He was then set at liberty, in consequence of the resolve of the British government to abandon the attempt to intervene in the internal politics of Afghanistan. On his return from British India, Dost Mohammad was received in triumph at Kabul, and set himself to re-establish his authority on a firm basis. From 1846 he renewed his policy of hostility to the British and allied himself with the Sikhs. However, after the defeat of his allies at Gujrat on 21 February 1849, he abandoned his designs and led his troops back into Afghanistan. In 1850 he conquered Balkh, and in 1854 he acquired control over the southern Afghan tribes by the capture of Kandahar.
On 30 March 1855, Dost Mohammad reversed his former policy by concluding an offensive and defensive alliance with the British government, signed by Sir Henry Lawrence, Chief Commissioner of the Punjab, first proposed by Herbert Edwardes. In 1857 he declared war on Persia in conjunction with the British, and in July a treaty was concluded by which the province of Herat was placed under a Barakzai prince. During the Indian Rebellion of 1857, Dost Mohammad refrained from assisting the insurgents. His later years were disturbed by troubles at Herat and in Bukhara. These he composed for a time, but in 1862 a Persian army, acting in concert with Ahmad Khan, advanced against Herat. The old amir called the British to his aid, and, putting himself at the head of his warriors, drove the enemy from his frontiers. On 26 May 1863 he re-captured Herat, but on the 9th of June he died suddenly in the midst of victory, after playing a great role in the history of South and Central Asia for forty years. He named as his successor his son, Sher Ali Khan.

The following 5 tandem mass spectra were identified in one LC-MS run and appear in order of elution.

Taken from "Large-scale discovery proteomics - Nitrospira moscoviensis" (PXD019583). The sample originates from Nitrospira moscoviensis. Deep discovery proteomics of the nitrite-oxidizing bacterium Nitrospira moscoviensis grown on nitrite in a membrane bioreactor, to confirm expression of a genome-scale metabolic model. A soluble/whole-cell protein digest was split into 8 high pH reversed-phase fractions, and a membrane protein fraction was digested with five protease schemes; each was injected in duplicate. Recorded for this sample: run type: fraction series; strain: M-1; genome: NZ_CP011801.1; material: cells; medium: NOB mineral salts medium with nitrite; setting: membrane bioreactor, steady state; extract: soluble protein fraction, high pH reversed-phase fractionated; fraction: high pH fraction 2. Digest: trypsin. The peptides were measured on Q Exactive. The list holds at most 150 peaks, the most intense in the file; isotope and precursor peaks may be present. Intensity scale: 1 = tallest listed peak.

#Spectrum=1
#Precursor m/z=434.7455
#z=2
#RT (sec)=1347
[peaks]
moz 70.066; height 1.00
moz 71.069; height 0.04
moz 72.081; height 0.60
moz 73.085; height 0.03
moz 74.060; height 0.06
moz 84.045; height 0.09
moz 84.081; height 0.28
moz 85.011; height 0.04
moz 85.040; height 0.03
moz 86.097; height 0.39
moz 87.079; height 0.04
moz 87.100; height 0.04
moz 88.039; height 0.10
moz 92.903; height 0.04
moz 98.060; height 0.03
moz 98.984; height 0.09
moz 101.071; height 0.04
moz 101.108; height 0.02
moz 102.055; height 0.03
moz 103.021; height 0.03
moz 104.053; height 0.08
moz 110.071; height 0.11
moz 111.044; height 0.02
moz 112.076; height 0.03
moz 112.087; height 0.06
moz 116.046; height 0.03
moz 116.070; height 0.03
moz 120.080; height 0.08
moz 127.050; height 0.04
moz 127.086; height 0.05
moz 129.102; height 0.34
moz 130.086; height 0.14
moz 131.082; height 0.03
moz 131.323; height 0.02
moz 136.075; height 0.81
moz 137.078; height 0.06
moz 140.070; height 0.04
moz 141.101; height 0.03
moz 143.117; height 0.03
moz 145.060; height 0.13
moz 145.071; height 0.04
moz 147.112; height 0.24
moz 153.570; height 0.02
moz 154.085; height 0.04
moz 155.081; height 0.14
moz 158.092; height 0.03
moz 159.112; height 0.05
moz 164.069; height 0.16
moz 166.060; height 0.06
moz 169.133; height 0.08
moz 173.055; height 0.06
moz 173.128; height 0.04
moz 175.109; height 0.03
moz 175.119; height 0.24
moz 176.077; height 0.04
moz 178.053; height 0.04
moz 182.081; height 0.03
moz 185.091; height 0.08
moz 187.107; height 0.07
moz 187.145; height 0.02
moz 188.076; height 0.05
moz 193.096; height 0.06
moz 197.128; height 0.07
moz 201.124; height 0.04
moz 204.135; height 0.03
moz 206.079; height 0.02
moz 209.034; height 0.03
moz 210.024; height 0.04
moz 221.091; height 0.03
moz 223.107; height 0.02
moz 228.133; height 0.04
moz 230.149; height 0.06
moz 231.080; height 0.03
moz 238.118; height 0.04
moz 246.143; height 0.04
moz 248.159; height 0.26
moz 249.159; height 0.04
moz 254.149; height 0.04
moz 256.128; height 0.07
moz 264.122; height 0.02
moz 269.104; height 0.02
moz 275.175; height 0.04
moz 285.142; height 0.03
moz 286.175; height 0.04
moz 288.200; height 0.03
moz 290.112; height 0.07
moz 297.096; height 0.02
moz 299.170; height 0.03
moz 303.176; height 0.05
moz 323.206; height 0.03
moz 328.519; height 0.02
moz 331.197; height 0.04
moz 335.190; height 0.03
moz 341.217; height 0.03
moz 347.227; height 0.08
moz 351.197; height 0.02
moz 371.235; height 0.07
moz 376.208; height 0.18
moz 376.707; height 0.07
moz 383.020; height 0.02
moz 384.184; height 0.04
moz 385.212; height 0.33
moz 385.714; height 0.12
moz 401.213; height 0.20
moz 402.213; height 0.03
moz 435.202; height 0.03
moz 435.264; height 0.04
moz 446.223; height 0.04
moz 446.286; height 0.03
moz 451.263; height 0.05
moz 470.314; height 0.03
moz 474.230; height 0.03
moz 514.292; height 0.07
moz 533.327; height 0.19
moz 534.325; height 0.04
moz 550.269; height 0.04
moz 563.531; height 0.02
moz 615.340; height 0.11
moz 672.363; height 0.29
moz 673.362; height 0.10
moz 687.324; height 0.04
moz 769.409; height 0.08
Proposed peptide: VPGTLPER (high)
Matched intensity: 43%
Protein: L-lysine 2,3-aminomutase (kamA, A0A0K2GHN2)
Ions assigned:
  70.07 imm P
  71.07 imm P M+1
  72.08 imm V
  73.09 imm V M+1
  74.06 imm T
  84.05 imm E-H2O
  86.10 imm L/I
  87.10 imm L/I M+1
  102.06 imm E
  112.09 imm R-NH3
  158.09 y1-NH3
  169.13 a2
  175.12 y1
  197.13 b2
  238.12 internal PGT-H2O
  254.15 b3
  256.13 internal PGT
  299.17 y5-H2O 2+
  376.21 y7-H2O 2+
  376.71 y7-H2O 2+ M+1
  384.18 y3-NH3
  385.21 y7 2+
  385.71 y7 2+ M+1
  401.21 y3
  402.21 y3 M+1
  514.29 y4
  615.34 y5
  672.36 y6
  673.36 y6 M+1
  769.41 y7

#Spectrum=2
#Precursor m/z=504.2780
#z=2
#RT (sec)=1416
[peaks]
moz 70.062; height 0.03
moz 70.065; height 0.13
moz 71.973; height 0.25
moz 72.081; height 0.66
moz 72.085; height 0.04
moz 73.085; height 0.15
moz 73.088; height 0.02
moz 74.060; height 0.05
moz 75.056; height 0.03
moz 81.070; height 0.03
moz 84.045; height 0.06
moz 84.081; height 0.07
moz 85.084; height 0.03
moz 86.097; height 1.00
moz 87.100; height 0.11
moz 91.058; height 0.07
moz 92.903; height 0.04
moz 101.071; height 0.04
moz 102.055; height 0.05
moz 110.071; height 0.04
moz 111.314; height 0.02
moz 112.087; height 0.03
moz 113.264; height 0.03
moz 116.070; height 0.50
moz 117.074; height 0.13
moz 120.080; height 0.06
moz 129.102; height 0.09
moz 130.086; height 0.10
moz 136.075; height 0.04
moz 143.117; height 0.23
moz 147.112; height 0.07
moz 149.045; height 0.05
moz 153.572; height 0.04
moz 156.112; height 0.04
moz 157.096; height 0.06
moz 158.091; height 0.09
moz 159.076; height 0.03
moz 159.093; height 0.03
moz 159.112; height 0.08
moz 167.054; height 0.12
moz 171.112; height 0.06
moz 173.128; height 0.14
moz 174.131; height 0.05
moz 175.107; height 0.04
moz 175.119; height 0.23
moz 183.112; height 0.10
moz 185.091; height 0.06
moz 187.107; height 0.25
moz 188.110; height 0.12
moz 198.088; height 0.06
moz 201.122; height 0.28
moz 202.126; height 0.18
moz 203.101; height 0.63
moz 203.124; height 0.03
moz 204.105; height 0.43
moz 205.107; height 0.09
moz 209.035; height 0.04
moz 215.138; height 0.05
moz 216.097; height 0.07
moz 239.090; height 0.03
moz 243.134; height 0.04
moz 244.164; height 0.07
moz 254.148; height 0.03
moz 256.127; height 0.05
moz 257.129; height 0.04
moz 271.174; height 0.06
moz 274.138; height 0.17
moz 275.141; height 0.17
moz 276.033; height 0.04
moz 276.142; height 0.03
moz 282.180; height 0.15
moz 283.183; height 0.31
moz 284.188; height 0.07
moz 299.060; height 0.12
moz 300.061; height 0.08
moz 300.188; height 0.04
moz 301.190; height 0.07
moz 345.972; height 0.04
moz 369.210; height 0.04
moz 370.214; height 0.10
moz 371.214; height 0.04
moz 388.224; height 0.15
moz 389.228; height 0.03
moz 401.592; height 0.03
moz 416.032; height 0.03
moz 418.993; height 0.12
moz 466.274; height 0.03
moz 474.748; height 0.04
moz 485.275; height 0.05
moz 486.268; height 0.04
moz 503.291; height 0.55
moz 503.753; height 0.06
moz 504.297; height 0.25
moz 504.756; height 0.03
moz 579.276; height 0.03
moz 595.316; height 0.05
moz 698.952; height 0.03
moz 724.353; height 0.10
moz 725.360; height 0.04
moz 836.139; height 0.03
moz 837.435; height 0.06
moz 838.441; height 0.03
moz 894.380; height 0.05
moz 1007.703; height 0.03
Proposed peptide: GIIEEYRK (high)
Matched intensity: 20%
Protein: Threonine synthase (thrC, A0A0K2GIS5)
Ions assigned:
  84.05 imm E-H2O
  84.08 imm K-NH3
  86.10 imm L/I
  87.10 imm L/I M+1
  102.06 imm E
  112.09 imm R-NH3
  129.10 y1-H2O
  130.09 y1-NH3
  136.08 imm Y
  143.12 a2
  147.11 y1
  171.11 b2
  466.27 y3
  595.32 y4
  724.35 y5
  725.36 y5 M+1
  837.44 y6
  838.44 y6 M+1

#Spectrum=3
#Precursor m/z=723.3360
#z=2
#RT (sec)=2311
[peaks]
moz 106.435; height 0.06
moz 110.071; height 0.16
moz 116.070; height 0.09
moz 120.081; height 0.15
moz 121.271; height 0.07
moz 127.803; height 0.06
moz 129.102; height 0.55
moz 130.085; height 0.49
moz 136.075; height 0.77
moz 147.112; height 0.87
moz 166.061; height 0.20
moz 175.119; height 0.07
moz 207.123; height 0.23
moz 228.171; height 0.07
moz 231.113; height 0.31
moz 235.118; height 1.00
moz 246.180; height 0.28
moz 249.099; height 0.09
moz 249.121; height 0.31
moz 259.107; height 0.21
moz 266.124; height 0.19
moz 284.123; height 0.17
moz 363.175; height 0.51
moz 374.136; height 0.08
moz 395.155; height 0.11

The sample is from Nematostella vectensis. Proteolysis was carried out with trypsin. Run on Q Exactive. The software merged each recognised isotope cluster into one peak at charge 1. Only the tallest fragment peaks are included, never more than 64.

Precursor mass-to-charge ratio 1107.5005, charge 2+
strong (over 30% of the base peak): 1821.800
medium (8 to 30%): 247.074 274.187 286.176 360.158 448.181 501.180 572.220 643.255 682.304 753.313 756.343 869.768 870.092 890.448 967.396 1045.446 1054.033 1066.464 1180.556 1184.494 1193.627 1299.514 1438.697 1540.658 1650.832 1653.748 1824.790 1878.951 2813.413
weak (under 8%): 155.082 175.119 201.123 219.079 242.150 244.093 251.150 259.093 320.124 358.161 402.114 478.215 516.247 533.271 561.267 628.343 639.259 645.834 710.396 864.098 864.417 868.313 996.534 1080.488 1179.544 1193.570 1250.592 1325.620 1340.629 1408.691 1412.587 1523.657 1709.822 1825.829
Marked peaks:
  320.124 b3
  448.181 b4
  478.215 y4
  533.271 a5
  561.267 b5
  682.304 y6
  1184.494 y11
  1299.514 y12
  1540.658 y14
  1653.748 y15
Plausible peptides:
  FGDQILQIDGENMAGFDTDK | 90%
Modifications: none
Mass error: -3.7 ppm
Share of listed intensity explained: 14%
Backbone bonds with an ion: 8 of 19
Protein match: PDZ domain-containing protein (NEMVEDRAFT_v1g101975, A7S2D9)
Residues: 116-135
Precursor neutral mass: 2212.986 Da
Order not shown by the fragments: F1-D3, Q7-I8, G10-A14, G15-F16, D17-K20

Khan as Emir of Afghanistan.
Dōst Moḥammad Khan seated slightly to the right of center in this photograph. To Dōst Moḥammad’s right, the first figure in a white chapan (overcoat) is his son and successor Sher ʻAlī Khān (1825–1879), who ruled Afghanistan from 1863 to 1879. Abd al-Raḥmān Khān (c. 1844 – 1901), the grandson of Dōst Mohammad and future “Iron Amir” of Afghanistan, is on Dōst Moḥammad’s far left.